The VA has been much in the news lately and the commendable retired Army Chief of Staff Eric Shinseki, who took the fall for the obvious shortcomings of the big, sprawling federal bureaucracy, will doubtless go down in history as the general fired for speaking truth to the Bush Administration about the cost and duration of a war of choice in Iraq and then ended up walking the plank due to the failures of his agency to properly take care of many of the veterans of that war. Numerous commentators have made the obvious observation that firing Shinseki will do about as much to right the wrongs of the VA as firing him before the Iraq war did to bring sanity to that misbegotten policy. His tombstone might well read “fall guy.”

Amid all the posturing by political people over the mess at the Phoenix VA hospital, and apparently other VA hospitals, should hover a palpable sense of “you should have known better.” It’s pretty clear that the more than $150 billion we spend annually on the Veterans Administration isn’t nearly enough money to do the right job for the men and women who served their country and now often need very expensive and long-term care.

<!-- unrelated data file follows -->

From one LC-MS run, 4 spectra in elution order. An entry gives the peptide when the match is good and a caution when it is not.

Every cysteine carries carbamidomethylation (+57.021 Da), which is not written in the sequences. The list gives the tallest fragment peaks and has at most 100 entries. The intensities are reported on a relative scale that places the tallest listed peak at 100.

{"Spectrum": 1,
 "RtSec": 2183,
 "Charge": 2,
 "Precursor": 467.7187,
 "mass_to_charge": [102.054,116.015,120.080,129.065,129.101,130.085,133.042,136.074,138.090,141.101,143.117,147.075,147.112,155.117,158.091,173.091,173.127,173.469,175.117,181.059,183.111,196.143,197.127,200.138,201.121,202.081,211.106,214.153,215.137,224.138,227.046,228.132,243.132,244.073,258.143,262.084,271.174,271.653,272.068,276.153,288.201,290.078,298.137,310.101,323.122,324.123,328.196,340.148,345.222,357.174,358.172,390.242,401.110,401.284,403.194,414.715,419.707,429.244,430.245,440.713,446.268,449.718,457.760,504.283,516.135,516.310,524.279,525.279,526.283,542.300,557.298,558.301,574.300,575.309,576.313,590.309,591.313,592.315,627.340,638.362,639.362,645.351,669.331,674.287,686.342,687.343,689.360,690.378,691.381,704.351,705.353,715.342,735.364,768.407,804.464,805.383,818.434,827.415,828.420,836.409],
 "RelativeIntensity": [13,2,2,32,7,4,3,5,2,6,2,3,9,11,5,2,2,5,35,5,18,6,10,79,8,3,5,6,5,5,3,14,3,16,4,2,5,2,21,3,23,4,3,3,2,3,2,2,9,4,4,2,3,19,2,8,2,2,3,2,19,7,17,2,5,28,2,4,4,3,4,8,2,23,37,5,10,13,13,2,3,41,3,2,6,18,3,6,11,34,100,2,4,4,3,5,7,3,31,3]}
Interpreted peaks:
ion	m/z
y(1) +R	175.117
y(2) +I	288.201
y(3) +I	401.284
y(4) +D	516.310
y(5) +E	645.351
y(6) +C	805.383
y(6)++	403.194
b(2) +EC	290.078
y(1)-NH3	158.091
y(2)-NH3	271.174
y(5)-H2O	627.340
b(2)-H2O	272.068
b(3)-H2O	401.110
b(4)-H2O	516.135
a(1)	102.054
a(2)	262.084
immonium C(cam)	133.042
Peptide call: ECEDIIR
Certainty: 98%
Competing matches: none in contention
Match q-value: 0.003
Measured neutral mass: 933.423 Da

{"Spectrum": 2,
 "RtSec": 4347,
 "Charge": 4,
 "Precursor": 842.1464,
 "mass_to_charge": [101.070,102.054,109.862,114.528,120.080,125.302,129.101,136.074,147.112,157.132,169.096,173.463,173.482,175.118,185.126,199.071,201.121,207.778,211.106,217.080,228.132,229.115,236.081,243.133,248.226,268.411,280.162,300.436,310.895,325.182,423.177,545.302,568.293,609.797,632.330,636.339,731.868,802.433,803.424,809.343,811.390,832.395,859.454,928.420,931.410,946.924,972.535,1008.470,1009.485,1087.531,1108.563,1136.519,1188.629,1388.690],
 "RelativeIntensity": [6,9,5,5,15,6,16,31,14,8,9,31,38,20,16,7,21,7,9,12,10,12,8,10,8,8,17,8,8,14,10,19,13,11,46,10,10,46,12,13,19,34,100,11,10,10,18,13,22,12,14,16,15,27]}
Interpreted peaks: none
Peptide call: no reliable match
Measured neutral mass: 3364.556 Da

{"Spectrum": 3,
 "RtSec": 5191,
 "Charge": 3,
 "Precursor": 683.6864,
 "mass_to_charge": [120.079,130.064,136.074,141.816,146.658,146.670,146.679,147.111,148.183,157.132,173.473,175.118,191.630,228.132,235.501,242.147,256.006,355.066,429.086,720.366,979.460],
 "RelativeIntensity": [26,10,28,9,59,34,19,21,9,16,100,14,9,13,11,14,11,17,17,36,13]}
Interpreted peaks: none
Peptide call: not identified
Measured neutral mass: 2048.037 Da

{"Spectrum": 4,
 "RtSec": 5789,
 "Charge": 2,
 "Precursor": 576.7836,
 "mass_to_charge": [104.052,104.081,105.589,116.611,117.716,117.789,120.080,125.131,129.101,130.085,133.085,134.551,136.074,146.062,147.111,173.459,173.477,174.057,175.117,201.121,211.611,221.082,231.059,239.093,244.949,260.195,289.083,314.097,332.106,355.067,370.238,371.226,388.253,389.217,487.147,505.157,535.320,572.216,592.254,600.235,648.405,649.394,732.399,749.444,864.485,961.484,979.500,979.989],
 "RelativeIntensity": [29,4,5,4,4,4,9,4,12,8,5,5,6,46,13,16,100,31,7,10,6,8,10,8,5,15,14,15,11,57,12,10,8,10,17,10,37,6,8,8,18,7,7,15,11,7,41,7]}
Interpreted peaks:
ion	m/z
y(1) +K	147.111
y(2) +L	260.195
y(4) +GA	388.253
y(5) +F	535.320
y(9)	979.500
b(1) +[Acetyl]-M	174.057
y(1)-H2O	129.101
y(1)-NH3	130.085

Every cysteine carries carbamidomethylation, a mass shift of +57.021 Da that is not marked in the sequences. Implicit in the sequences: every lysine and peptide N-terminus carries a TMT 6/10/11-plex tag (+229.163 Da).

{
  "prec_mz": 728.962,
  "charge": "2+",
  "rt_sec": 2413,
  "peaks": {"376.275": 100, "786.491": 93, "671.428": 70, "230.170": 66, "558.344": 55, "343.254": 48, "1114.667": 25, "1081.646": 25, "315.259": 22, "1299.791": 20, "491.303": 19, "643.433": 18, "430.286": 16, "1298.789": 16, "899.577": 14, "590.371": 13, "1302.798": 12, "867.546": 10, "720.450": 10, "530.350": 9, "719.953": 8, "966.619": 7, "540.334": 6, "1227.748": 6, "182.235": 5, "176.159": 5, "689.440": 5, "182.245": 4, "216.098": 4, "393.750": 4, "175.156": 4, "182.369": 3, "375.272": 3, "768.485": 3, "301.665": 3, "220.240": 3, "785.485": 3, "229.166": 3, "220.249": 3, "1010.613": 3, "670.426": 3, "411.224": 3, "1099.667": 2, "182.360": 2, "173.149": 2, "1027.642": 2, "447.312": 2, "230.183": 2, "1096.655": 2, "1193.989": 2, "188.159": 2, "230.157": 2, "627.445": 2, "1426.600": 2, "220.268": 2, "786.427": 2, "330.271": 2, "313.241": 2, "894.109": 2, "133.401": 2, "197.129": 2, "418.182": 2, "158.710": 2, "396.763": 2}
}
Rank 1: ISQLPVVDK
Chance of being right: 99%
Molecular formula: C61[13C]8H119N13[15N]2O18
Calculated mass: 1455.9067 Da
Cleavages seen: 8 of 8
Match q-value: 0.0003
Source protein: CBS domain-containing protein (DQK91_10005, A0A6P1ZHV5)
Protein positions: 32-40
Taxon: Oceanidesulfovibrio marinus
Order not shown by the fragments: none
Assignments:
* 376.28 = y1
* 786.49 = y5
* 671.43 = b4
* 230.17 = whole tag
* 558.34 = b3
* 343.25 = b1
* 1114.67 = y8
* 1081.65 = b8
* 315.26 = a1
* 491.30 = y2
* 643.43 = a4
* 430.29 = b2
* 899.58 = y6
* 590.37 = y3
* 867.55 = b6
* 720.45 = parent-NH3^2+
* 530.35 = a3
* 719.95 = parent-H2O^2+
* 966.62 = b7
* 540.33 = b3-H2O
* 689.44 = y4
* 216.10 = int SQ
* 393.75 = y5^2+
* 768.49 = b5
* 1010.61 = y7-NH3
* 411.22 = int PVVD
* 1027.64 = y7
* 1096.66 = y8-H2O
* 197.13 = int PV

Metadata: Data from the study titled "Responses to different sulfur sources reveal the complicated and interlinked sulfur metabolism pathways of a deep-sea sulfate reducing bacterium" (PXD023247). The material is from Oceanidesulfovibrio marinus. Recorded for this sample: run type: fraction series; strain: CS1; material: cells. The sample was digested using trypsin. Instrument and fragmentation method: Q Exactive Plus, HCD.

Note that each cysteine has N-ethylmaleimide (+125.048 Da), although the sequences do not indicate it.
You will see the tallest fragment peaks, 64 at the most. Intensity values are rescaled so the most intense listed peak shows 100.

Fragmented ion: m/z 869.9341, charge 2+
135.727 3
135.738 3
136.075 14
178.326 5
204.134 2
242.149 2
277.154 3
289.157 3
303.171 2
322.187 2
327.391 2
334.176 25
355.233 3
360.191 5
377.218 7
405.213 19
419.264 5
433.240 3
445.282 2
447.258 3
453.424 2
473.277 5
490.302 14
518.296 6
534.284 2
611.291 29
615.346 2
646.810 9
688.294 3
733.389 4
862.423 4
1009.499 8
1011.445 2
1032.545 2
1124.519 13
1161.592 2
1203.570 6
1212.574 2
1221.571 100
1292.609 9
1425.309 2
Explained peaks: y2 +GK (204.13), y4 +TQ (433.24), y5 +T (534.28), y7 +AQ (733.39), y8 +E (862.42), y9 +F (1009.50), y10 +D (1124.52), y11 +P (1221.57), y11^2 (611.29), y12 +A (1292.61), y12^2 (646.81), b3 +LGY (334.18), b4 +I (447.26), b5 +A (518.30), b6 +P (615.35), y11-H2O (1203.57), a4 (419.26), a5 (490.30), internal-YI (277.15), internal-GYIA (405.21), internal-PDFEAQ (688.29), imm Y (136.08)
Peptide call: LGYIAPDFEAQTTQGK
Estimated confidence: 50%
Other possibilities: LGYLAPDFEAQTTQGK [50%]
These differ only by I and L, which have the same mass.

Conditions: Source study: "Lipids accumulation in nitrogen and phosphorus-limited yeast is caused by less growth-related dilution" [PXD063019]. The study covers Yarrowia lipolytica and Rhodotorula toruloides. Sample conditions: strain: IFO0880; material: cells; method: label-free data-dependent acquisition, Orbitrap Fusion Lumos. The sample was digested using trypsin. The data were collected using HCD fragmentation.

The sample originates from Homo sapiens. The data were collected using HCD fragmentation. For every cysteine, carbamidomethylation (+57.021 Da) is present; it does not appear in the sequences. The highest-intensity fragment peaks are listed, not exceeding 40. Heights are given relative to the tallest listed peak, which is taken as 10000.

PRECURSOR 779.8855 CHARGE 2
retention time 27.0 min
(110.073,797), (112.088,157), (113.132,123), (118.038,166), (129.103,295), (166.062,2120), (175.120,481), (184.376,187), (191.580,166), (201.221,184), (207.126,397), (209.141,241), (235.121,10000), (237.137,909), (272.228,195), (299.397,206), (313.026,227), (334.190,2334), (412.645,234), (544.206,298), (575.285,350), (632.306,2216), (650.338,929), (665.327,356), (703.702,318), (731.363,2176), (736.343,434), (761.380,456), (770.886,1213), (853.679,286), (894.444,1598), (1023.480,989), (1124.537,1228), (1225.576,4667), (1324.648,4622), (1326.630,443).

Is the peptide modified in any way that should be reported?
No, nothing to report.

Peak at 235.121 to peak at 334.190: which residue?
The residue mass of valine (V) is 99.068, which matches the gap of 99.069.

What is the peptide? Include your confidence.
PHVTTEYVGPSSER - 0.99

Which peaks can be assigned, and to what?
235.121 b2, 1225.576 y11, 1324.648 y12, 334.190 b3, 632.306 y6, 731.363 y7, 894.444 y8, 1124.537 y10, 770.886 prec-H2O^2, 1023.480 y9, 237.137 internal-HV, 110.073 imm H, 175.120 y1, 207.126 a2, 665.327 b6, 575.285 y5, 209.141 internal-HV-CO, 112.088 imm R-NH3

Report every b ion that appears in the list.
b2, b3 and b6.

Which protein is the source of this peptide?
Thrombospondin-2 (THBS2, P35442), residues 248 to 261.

Yet, when Congress had a chance earlier this year to provide more resources for an agency that is chronically short of resources, for example, primary care physicians who spend all day seeing patients the legislation died during a Senate filibuster. There was hardly a ripple of regret for letting our veterans down.“I don’t know how anyone who voted ‘no’ today can look a veteran in the eye and justify that vote,” said Daniel M. Dellinger, national commander of the American Legion. “Our veterans deserve more than what they got today.”